Hvor skal i hen? I asked when I opened the door of the white transporter that dared to pull over on the narrow on-ramp close to Hjørring, in North Jutland.
In the van was a young and seemingly hip couple. Sitting next to the door I had opened, the guy looked at me with a cell phone glued onto his ear, ignoring my all-important question that was still awaiting an answer. From the other side of the cabin, the girl at the wheel, whose arms were covered with gross home-made, heart-shaped tatoos, threw a weird, interrogating glance at me, but then she got it and replied in Norwegian Vi skal mot Tyskland: we are heading to Germany. The guy, who was still talking on the phone, and was evidently greatly annoyed by it, made some room for me in the front, I hopped in and we set off.
Since I had put my bag in the back of the truck, I had noticed it was completely empty. When hitching from Denmark to Germany, a route that I know very well, there is but one thing that you see all over the place: respectable Danish middle-class men driving to the border, an empty trailer at the back of their car, waiting to be loaded with cheap German drinks. But the couple was evidently coming all the way from Norway, so that made it a bit unusual. To break the ice and start a conversation I asked them, so, you're gonna buy some booze, uh? The guy turned around and giving me a withering glance, said ssh, the cops are on the phone. Fuck.
I didn't even stand 10 minutes waiting for this ride, and I had soon put away my Århus-sign, thinking that it might get hard to hitch and so I got ready to accept nearly any ride south. I burst in a big smile when the van pulled over, thinking that finally I was in Denmark and getting rides would get a lot easier than in Norway, a country where I often feel miserable and transparent while waiting long hours for my ride. So my surprise was even greater when I realized I had hitched a ride with two Norwegians... in Denmark. They were going all the way to my final destination, so my day on the road was basically already over, and I didn't need to worry any further.
However, at this point it was clear that that wasn't really the average ride. What I had seen so far was already a bit fishy, but I usually don't give too much importance to things such as how people look. But the trouble they had on the phone seemed to be serious, and as if that wasn't enough, they were very keen to tell me every detail about it and other troubles. A friend of theirs had been injured during a fight the night before, and they reported the fact to the police; the following day though, the cops called them in to testify, which of course they couldn't do, as they were on the road to Germany and had no interest to tell them what their business was.
Almost as a ritual, they were alternating on the phone, each time yelling that they were stressed and needed a holiday, and that the police had no right to enquire about their location, and that that was the last time they were ever helping them swines. Each time, the conversation would end with either of them smashing the phone onto the dashboard, so that both the battery and even the sim card would immediately pop out. It became quite annoying for me too, but somehow, they would each time put the phone parts back together again and start over again yelling at the police. During the whole process, I was vehemently asked my opinion about the quarrel, which of course was that they were absolutely right...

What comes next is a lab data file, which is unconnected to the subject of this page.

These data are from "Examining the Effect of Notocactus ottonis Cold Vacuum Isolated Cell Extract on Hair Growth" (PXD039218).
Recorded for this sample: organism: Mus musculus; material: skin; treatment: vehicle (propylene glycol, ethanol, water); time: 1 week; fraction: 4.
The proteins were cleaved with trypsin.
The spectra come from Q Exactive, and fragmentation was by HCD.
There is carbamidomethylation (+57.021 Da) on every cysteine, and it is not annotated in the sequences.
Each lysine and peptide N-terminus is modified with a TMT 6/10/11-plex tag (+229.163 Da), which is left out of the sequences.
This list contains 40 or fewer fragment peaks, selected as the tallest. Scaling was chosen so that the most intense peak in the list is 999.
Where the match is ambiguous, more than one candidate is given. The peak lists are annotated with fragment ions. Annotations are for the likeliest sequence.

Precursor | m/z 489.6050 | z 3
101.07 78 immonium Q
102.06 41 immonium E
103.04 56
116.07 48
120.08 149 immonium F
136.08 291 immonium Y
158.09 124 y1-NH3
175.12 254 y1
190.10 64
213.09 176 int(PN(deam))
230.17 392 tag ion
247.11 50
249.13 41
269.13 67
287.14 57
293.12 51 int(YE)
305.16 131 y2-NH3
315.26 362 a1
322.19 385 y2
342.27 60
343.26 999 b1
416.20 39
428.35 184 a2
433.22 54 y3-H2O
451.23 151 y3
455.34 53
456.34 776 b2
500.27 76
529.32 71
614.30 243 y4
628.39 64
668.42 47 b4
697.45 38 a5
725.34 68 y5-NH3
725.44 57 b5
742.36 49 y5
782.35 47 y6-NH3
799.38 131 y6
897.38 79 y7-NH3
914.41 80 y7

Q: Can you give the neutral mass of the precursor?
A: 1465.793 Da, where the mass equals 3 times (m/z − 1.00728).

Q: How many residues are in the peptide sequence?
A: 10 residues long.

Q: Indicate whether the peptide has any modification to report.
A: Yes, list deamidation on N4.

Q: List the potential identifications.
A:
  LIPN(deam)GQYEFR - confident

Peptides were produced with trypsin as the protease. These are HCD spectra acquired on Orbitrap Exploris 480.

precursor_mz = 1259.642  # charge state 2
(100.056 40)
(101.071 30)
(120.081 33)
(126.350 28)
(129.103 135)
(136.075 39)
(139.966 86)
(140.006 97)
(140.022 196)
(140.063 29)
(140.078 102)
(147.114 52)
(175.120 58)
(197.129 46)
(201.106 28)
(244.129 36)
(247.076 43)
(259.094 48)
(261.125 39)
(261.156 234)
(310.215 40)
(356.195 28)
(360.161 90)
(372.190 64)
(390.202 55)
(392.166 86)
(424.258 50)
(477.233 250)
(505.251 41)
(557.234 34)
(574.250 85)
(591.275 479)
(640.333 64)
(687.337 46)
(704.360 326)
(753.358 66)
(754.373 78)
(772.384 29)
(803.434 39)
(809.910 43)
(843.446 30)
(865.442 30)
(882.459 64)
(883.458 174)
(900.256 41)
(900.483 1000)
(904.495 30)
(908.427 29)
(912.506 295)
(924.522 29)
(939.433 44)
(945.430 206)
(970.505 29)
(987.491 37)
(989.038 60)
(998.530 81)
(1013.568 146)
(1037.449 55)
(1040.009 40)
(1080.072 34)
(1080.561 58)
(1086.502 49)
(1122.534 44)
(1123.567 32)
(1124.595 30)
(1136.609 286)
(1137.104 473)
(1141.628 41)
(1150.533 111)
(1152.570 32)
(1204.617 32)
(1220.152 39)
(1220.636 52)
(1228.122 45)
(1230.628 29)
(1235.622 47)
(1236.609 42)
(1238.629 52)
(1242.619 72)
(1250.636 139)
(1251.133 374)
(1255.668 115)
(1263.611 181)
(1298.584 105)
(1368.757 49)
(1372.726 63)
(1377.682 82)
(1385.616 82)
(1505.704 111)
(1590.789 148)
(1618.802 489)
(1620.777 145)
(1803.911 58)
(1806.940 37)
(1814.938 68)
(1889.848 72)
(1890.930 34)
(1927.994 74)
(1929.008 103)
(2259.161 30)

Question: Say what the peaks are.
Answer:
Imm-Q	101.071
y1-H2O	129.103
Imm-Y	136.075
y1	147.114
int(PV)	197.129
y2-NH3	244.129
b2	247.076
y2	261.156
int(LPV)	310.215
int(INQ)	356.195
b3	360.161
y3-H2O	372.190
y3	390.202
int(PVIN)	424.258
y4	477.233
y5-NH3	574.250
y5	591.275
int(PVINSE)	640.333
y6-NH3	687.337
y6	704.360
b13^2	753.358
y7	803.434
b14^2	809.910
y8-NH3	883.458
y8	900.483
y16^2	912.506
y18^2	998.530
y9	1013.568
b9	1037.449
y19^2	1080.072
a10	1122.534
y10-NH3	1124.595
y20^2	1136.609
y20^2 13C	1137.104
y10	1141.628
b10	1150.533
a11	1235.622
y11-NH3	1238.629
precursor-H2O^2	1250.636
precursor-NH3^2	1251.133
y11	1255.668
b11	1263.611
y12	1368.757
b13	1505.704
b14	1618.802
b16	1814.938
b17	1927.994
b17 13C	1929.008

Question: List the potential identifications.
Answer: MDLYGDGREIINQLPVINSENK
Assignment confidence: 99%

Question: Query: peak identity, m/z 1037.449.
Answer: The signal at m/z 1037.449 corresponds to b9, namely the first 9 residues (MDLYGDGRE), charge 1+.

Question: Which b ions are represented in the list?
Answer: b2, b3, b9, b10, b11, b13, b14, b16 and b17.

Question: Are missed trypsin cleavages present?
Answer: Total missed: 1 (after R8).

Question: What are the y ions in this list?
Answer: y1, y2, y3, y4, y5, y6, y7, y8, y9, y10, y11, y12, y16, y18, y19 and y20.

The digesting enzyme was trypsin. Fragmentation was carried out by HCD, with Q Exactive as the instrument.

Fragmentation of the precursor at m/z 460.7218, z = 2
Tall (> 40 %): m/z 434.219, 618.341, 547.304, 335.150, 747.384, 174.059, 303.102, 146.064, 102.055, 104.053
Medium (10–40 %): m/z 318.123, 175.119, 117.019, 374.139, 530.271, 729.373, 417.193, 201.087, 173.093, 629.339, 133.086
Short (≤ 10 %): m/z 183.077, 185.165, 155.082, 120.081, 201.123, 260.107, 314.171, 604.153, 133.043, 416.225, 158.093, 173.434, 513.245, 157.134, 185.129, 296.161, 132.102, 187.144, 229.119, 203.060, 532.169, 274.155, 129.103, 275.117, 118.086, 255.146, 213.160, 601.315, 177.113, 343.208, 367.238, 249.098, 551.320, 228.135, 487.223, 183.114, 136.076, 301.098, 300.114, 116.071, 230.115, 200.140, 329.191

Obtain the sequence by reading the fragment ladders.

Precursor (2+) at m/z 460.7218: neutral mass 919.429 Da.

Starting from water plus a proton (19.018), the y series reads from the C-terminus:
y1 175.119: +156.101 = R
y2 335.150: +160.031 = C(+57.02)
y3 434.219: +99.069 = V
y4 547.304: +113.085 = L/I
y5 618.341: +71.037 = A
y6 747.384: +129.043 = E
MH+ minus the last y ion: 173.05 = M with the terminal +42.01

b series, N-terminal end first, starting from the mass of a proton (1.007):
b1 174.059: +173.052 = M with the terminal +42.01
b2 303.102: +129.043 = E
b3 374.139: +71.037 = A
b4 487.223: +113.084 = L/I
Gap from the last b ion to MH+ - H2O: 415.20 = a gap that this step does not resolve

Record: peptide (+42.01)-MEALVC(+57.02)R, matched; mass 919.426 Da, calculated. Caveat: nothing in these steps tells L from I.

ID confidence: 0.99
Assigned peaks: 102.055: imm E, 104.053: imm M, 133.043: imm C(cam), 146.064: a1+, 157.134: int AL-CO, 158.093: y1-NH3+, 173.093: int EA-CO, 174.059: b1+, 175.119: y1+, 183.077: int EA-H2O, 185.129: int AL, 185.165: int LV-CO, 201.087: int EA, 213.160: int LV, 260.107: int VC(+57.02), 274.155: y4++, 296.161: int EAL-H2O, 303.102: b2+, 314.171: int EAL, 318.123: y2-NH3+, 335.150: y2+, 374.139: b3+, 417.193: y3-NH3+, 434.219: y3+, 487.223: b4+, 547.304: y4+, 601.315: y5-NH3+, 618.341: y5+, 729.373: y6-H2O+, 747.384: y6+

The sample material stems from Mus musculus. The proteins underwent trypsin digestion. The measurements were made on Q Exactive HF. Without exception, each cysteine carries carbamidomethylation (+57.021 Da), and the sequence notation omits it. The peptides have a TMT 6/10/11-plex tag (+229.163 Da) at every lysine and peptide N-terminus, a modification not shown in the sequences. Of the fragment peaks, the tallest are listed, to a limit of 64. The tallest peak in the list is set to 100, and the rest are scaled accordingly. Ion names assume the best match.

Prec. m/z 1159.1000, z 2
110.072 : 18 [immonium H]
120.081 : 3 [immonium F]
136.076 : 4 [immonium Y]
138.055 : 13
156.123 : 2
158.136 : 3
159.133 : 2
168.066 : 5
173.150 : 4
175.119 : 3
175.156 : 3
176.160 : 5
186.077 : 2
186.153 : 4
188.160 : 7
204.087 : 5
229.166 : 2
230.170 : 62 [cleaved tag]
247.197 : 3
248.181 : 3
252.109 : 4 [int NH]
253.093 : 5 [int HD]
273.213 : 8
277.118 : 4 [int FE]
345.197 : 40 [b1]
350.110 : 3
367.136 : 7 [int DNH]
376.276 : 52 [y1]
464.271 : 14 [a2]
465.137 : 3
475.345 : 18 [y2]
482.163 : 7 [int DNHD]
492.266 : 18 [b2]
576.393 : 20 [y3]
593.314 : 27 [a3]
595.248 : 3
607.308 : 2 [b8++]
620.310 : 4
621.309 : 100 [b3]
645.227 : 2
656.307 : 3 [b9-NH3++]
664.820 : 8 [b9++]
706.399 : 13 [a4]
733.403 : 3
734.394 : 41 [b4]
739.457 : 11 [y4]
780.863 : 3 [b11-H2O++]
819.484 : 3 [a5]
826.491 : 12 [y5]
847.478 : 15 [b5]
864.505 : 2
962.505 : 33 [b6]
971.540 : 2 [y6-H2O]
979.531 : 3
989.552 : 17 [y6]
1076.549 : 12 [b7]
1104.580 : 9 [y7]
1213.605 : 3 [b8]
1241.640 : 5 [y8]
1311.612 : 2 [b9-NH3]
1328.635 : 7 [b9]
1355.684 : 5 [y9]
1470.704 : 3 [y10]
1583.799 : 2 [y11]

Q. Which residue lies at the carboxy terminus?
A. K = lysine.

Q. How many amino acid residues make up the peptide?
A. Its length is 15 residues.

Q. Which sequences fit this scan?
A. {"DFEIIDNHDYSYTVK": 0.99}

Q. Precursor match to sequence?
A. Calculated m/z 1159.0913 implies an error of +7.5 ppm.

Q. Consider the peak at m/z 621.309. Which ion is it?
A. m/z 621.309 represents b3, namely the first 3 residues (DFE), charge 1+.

At some point, the arguing finally stopped. Nobody picked up the phone any more, and we enjoyed a couple of minutes of silence, at which point I finally had to answer the usual what-the-fuck-is-an-Italian-doing-here-in-Denmark-and-why-the-fuck-you-speak-Norwegian-kind of questions. What I like about these people is that, unlike for example in Germany, nobody asks me why don't you take the train, son? almost as if they found hitchhiking normal (while in fact it's very rare).
To dissipate my calm, evidently, they soon informed me about the business that they were dispatching. They said they had already been stopped and searched a couple of times. I childishly thought of my Swiss army knife and my wood carving knife, that since the special laws introduced during the Climate Summit the previous December, could get me very easily into trouble in Denmark. During the summit, construction workers were being arrested because they were carrying cardboard cutters in their tool box and stuff. I don't want trouble, I have a ship to Iceland to catch in two days, I kept on repeating myself.
As to demonstrate his claims, the guy proudly showed me a pretty big piece of Afghani hash, and suddenly grabbed a bottle of vodka from somewhere around his feet and took three generous mouthfuls, as if it was spring water. The girl looked at him. He was not going to drive, I was, he said. You have a license, don't you?
I hate driving. Plus, holding the wheel had the awkward inconvenience of being legally responsible for everything going on in the car; but on the other hand, I had the situation under control, and regardless of them drinking and copiously smoking hash and talking to the cops well, at least I could trust myself. I tried to stay cool, concentrate on my uncoordinated driving, not look hostile but at the same time politely saying no to them every time they asked me what kinds of drugs I was into, and if I knew any good dealers that sold by the kilo. For some reason, the guy had seen a fellow smuggler in me, or something. The time was soon over and yes, I "dropped myself off" at a lovely gas station. So much for today.